Live: Dipset Brings Pandemonium To The Best Buy Theater


The Diplomats & Vado
Best Buy Theater
Friday, September 30

Better than: Waiting for the next big NYC hip-hop collective to appear.

“It ain’t over! Fuck y’all talkin’ about?” Cam’ron emphatically declared at one point during Friday night’s celebration of the Diplomats’ debut Diplomatic Immunity. He was right. The Diplomats—Cam, Jim Jones, Juelz Santana and Freekey Zekey—have managed to reign as one of NYC’s definitive hip-hop groups, despite in-fighting and a relatively limited body of work.

Accompanied by a cavalcade of onstage goons that added members throughout the night and a live band that remained curiously silent until his set’s very end, Jim Jones opened the night with a set of his own songs (“G’s Up,” “Harlem”) and his verses on “Day N Nite” and “Walk It Out.” His claim to fame, the anthem “We Fly High,” was notably purged from the set list; perhaps even he has grown tired of the overused chorus and slam dunk-inspired hand gesture. At one point, buzzy Harlem newcomer ASAP Rocky came out to perform cuts like “Peso,” but his reliance on unnecessary hype men and (ugh!) stage diving proved that further incubation is needed before the crown can be passed.

Juelz Santana followed with his own set of songs and guest verses. The dimpled ladies’ man of the group, his female-centric “There It Go (Whistle Song)”, “Clockwork” and “Oh Yes”—the latter of which features a delightful “Please Mr. Postman” sample—played better than his harder fare. This was followed with a brief and somewhat humorous intermission featuring a very muscular and shirtless Freekey Zekey, grinding and thrusting onstage.

Finally, Cam’ron, outfitted in a black tee emblazoned with the word “SLIME,” took the microphone and proved why he’s still the head of The Diplomats. Cam injected a much-needed jolt of energy into the crowd with the drug-slinging tales of “Get It in Ohio” to the hilariously sexual “Wet Wipes”. His Non sequiturs and punchy, one-liners seem evergreen and my favorite from “Get ‘Em Girls” still got a chuckle: “I rock mostly Dolce/ I roll mostly doly/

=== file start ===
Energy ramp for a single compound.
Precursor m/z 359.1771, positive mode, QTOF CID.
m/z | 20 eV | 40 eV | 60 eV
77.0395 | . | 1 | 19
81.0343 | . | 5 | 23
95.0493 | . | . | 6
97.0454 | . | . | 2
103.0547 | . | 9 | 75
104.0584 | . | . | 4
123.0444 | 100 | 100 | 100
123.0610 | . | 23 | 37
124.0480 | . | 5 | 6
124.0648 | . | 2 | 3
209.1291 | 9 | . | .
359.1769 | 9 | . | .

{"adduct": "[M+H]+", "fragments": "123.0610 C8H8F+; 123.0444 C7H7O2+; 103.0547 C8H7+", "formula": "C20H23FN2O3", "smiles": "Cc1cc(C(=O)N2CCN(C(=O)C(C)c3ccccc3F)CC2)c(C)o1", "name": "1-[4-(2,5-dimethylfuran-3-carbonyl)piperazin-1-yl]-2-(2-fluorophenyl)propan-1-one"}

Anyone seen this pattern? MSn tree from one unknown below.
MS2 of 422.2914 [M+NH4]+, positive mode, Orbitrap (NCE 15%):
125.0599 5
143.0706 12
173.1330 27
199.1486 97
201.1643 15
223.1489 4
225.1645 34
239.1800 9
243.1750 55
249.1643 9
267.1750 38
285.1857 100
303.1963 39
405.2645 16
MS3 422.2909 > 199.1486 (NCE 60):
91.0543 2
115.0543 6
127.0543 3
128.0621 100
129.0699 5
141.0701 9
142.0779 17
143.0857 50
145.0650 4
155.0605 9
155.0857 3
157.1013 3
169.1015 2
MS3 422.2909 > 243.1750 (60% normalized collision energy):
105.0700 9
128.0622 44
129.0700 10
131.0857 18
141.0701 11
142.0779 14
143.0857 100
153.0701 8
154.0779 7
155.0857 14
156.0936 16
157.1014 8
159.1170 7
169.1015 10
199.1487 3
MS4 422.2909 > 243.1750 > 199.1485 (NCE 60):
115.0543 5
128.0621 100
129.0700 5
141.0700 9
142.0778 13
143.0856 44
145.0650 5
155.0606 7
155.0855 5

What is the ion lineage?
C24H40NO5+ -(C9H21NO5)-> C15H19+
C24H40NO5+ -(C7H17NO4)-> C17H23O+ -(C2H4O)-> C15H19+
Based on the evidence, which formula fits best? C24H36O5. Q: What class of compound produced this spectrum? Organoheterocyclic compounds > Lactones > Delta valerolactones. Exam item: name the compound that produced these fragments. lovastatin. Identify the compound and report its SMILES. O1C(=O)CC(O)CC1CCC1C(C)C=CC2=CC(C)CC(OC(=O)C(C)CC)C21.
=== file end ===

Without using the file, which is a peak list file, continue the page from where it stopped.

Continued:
I’ll leave you holey, holey/you’ll say ‘Holy Moly.'” Protégé Vado was brought out for an entertaining show of simpatico back-and-forth on “Hey Muma” and “Speaking in Tongues,” but all eyes were on Cam.

All the members returned to the stage for undeniably hard-hitting “Dipset Anthem” and “I Really Mean It” from Diplomatic Immunity, as well as more superfluous collaborations. By this point, the loud backing vocals mixed with live keys and drums and the onslaught of some hundred hangers-on (including one guy in a wheelchair who kept flexing his bicep muscles), turned the stage into utter pandemonium. This cacophony would be critically deplorable in most cases—but with Dipset, it’s expected. After all, the perceived insanity is nothing more than the result of four friends from Harlem rapping and having a good time.

Critical bias: Appreciation for Cam’ron is tantamount to musical taste in my book. Let’s just say failing to do so has ended many a first date.

Overheard: “That’s some old shit. That’s some me and Cam shit.”—Jim Jones, prematurely likening ASAP Rocky to Dipset.

Random notebook dump: What kind of hip-hop show starts on time?!

Set lists:

Jim Jones:
Day ‘n’ Nite remix
G’s Up
Walk It Out remix
So Cold
Peso (ASAP Rocky)
??? (ASAP Rocky)
The Dope Boyz
Perfect Day

Juelz Santana:
More Gansta Music
I Can’t Feel My Face???
Murda Murda
Swag Surfing remix
Mic Check
Oh Yes
Make It Work for You
There It Go (Whistle Song)
Back to the Crib
Beamer, Benz, or Bentley

Live My Life
Get ‘Em Girls
The ROC (Just Fire)
Wet Wipes
Down and Out
Get It in Ohio
Speaking in Tongues (with Vado)
We All Up In Here (with Vado)
Hard In the Paint freestyle (Vado)
Hey Muma (with Vado)
Suck It or Not

Dipset Anthem
Dipset (Santana’s Town)
I Really Mean It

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